Owner Survey: Factory Engines

Owners seem generally pleased with factory overhauls and rebuilts, but the lack of the personal touch may make rabid loyalty elusive.

With the two engine factories fighting field overhaul shops for a piece of an ever-shrinking engine pie, it’s no surprise that the factories are pushing their rebuilt and overhauled engines.

They find enough buyers for these services such that rebuild work now constitutes a significant revenue stream for both Lycoming and Continental. Anyone shopping for an overhaul usually gives the factory options at least a cursory look.

So how are they doing? To find out, we asked our readers to tell us about their experiences with both Lycoming and Continental factory engines of various kinds. We heard from 345 readers, almost uniformly divided between Continental and Lycoming, an outcome which closely reflects the marketshare of each manufacturer.

Via our sister publication, www.avweb.com, we asked customers of each company for their overall experiences and impressions in buying factory new, rebuilt or overhauled engines. Cutting to the chase here, customers are generally satisfied with their factory engines, although we heard enough complaints to call the results mixed. We didn’t see any hate mail, nor did we receive any paens to the industrial magic at Williamsport and Mobile.

One caveat worth stating is that surveys like this tend to attract the polar extremes, with the rabid fans mixed in with customers who aren’t quite as happy. The overwhelming majority of complaints had to do with warranty issues that weren’t resolved to the buyer’s satisfaction.

Price Shopping
Our survey turned out to be strongly biased toward owners who fly a lot, which these days, is more than 100 hours a year. Some are commercial operators or owners who use their aircraft for business. The majority bought factory rebuilt engines, which both companies offer. One in five bought new engines at a considerable price premium over rebuilt engines. (See the sidebar on page 11 for an explanation of the difference between rebuilt and overhauled engines.)

The largest percentage of owners—64 percent—told us they bought the factory engine because of a combination of warranty, reputation and quality and percentage of new parts. But in our estimation, the new parts content was the strongest single driver. Scheduling was important, too.

“Since I fly 500 hours a year, I need my plane out of service as little as possible. A factory reman delivered to the shop ahead of change out works we’ll in terms of limited time out of service,” said Lewis Young, the owner of a Piper Seneca for which he bought Continenal IO-360 engines.

Worth noting here is that most engine purchases aren’t transacted with the factory directly but through dealers and distributors, such as Air Power or engine shops that are also authorized dealers.

Although we’re not entirely sure we agree, some owners believe a factory engine adds measurably to aircraft value. “I am an aircraft dealer and stock 15 to 20 airplanes a year. Many are candidates for engine overhaul. I generally find the newer planes will yield a better return on margins if a factory engine (reman or straight overhaul) is used. Planes less complex and older are equipped with engines overhauled by Triad engines in Burlington, North Carolina, who have offered excellent, reliable, on time service,” said Bob Sutherlin of AirMart Aircraft Holdings.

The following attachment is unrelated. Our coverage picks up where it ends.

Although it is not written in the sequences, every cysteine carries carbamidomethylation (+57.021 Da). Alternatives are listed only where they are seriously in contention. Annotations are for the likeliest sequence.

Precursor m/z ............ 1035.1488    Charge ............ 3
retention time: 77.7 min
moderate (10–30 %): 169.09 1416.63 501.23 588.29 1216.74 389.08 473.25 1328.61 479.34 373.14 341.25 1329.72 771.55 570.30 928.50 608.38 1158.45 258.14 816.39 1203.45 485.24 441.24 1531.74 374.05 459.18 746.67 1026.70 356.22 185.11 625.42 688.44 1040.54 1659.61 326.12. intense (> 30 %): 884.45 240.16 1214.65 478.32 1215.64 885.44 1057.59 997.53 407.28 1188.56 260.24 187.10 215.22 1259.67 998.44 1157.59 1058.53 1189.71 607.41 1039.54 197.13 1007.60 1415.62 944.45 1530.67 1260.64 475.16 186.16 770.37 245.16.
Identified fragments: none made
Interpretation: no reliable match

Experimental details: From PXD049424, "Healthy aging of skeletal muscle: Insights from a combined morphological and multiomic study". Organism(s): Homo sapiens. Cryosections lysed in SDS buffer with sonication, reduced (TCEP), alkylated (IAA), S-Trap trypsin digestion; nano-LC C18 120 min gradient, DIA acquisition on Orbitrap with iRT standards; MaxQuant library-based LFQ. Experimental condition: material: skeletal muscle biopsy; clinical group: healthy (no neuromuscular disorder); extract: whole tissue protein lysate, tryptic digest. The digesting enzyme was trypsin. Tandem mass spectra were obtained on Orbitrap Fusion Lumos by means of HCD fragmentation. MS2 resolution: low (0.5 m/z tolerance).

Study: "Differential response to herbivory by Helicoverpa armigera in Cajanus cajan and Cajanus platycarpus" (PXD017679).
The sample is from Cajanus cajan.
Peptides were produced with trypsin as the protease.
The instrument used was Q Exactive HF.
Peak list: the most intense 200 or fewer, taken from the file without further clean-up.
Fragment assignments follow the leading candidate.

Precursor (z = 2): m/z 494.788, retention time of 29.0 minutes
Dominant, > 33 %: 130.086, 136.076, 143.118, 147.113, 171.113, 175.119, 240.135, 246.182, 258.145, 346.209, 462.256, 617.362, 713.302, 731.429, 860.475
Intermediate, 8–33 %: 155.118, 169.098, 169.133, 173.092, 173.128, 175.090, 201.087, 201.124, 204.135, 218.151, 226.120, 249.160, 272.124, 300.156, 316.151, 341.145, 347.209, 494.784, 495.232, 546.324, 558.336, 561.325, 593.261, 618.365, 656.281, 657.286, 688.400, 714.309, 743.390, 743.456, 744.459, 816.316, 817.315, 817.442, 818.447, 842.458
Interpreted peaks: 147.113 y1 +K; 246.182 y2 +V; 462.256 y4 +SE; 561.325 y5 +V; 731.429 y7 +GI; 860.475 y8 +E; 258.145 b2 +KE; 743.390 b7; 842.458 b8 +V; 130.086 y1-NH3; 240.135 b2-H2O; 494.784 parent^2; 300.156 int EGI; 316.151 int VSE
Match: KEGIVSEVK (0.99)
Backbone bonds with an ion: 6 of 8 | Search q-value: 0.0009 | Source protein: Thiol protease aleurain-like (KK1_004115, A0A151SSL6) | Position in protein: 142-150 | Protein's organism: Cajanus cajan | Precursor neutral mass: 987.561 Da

The chart at right summarizes owners sentiments on various questions we asked. The factories and dealers seem to keep up with delivery expectations. In other words, an ordered engine showed up when it was supposed to, which owners deem important. But things can spin out of control.

“My response to the shipping question was ‘late but OK’ was not due to Lycoming, but to Yellow Freight, who lost track of the box and then found it after a two-day delay someplace in the upper Midwest,” said Cessna owner Linda Chism. The factories seem to maintain enough inventory of popular engines to ship on short notice.

Reliability, Performance
We also asked owners about their impressions of durability and performance of the engines they bought. Here, the two companies ran neck-and-neck, with almost identical excellent to satisfactory percentages, but also a significant percentage—20 percent—who were not happy with their engines for various reasons. Most were pleased.

“Best engine I have ever flown behind. I have had over 25 overhauls in various airplanes. This was the best,” one reader of a Cessna 180 with a Continental rebuilt O-470 told us. Although we can’t confirm the pattern, high-use owners seem to tilt more in favor of factory engines.  “We have a fleet of seven PA-31 Chieftains that put in over 14,500 hours of flight time per year at 80 percent power settings. In my seven years of flying for this company, we have not had a single major engine problem. Lycoming is the best,” wrote one respondent. 

And some owners went with factory engines even though they had doubts about doing so. “I have read horror stories regarding TCM. I have no idea as to the truth of the matter. All I can say is that the factory built mine right. It has been smooth in operation with very few, minor squawks, has taken me past TBO and continues to motor on,” said John Voninski, owner of an O-470-powered Cessna 182.

But with the kudos came some brickbats. Owners persistently complained about accessories—magnetos, alternators, starters and Continental’s troublesome starter adapter. We also heard complaints about Continental’s cylinders losing compression prematurely.